Current Market Trends
Population: 61 million
GDP*: US $1.8 trillion
Italy is a mature market for medical equipment, and its high per capita income and sophisticated healthcare system translates into demand for a broad range of cutting-edge medical equipment. The Italian market for medical equipment and supplies is the fourth largest in Europe following Germany, France and the UK with about 4,480 companies (including 43% distributors, 53% producers and 4% service providers) and a workforce of 68,200 people. The medical device market (including dental and optical devices) was valued at approximately USD 8.7 billion in 2015 with imports accounting for USD 5.8 billion and is expected to grow by 1% in 2017 after a reduction of 0.8% in 2016.Aside from other medical devices, consumable products represent the largest market segment (20.6%) followed by diagnostic imaging (16.1%), patient aids (14.7%).
The Italian government is the primary purchaser of medical equipment. Public hospitals account for over 75 percent of medical device sales, while the remaining 25 percent of sales are made to the private sector. Despite having a considerable local manufacturing industry, the domestic market for medical equipment is highly dependent on imports. Major suppliers are Germany, The Netherlands, Belgium, France, and the United States, which had a 6.5% share of Italian imports, valued at USD 377,960 million in 2015. Major US imports are in diagnostic imaging, dental and patient aids.
The budgetary pressures and escalating costs of healthcare systems are moving Italy towards value-based health care: new products need to provide better health outcomes in cost-effective ways. In fact, the public healthcare system is likely to develop value- and quality-based pricing models and request data and analytics for cost-effective evidence. Opportunities for companies with very innovative products are rising compared to traditional products. Preventive care, remote monitoring, and early identification of at-risk patients are increasingly valued.
Italian Medical Devices Market*
Total Market Size
Total Local Production
Imports from the U.S.
USD in millions: Exchange rate EUR 1 = 1.1095 USD (2015).
*The above statistics are unofficial estimates. They are based on reports and statistics from: Assobiomedica, BMI, Espicom, U.S. Dept of Commerce Bureau of Census and Eurostat.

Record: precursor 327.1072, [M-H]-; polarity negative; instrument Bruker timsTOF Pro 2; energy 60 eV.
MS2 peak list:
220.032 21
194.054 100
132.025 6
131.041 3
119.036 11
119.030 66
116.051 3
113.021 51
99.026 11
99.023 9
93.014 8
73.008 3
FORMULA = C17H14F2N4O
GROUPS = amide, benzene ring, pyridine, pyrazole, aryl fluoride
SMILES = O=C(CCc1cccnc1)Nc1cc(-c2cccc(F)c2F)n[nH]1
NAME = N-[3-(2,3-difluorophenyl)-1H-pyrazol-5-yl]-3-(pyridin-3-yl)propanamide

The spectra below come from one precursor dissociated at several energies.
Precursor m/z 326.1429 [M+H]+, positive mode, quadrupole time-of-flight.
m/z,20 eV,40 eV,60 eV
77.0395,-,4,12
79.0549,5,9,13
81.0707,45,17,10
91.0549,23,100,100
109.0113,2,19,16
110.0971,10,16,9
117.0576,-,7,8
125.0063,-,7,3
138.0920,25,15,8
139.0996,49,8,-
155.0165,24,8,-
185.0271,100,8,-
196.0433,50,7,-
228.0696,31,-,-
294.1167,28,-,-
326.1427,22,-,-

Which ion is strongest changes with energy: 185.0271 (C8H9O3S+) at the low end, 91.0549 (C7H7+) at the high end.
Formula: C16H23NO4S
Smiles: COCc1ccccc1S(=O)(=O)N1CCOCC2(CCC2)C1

The Italian government has implemented various European Union (EU) directives related to medical devices, and U.S. companies must be prepared to comply with Italian and EU legislation.
American companies interested in entering the Italian market should carefully select their potential distributors or agents and should also consider cooperative arrangements or joint venture/licensing agreements with Italian partners.
It is up to the Regional Governments to issue specific regulations governing the procurement of medical equipment. Most purchases are made by public tenders open to both domestic and foreign companies. Announcements of tenders on public procurements are monitored by the U.S. Mission to the European Union and can be accessed through the webpage: www.buyusa.gov/europeanunion.
All medical devices marketed in the EU must bear the CE mark to certify conformity with EU legislation. Member States have appointed certification authorities or “notified” bodies to grant these compliance certificates. Award criteria are typically based either on the lowest price or on the most economically advantageous quotations.
Current Market Trends
Although the Italian domestic medical market (including dental and optical medical devices) was estimated at approximately USD 8.7 billion in 2015, and is expected to grow by 1% in 2017, there are major constraints to the sector development. The two most significant factors are the healthcare cost-containment measures together with the late payment of public hospitals, which account for 70 percent of medical devices sales.
Italy imports primarily from The Netherlands (22.6%), Germany (19.9%), Belgium (15.2%), France (10.4%), and the United States (6.5%).
Italy also maintains a strong position in major subsectors including biomedical instruments and electro medical diagnostics. Regions with the highest concentration of medical devices companies are in Northern Italy.
Foreign companies represent 8.2 percent of the total number of companies producing medical devices. Industry giants such Siemens, Philips, Hitachi and Toshiba are well represented in the market. A significant number of U.S. manufacturers of medical equipment are also present in the Italian healthcare market (about 60 companies with 5,700 employees and USD 2.7 billion domestic revenue). Some U.S. suppliers maintain wholly owned subsidiaries in Italy and sell equipment imported from the United States or from plants in other foreign countries, such as Johnson & Johnson, Medtronic, and GE Healthcare.
Italian companies are typically small or medium sized and are mainly concentrated in six regions: Lombardy, Emilia Romagna, Veneto, Lazio, Toscana and Piemonte. The sector is highly innovative and there are about 214 start-ups among which 67 percent received public financing.